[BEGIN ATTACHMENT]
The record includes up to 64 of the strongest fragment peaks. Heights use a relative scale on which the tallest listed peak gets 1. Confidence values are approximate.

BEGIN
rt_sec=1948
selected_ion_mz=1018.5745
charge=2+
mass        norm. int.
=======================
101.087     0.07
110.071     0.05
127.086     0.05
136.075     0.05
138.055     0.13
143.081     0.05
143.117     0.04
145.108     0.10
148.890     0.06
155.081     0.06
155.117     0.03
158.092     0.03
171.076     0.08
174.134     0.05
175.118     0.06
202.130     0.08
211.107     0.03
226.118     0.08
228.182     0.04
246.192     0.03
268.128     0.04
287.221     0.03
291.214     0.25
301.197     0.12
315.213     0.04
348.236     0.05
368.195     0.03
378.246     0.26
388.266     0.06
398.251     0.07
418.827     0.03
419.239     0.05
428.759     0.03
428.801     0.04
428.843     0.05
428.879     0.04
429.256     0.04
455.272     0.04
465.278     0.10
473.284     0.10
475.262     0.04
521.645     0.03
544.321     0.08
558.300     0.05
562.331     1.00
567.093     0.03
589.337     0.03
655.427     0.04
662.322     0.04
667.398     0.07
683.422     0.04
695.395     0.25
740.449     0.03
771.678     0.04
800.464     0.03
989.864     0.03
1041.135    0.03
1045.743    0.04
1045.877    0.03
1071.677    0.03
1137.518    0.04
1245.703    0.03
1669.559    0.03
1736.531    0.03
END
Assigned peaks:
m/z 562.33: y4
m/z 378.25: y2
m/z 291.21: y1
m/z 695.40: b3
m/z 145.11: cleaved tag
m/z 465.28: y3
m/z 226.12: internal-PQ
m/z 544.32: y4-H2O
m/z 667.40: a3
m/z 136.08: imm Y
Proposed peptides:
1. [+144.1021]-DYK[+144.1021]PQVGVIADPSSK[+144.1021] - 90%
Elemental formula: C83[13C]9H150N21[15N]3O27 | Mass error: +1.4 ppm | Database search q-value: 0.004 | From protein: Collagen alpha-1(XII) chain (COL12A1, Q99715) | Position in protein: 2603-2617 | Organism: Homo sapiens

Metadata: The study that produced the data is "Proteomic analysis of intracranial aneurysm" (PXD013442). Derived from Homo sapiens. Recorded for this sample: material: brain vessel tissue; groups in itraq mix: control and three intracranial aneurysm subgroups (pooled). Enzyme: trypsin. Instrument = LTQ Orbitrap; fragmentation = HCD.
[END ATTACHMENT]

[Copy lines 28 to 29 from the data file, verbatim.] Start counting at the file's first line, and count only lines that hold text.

268.128     0.04
287.221     0.03